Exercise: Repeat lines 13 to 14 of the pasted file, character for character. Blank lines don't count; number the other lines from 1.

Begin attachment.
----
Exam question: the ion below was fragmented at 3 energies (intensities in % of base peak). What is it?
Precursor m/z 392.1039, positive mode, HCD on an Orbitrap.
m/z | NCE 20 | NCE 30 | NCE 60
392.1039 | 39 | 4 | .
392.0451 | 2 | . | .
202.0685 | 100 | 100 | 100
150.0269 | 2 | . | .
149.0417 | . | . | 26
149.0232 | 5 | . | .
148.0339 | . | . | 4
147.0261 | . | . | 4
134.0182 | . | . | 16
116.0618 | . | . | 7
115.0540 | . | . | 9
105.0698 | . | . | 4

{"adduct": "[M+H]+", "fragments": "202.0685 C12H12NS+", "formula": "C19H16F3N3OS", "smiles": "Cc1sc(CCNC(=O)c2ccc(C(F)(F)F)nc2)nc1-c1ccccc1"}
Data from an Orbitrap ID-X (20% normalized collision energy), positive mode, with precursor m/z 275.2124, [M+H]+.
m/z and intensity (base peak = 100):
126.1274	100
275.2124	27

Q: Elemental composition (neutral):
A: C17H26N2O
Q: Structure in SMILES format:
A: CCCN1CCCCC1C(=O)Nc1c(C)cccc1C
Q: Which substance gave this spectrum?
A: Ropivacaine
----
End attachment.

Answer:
116.0618 | . | . | 7
115.0540 | . | . | 9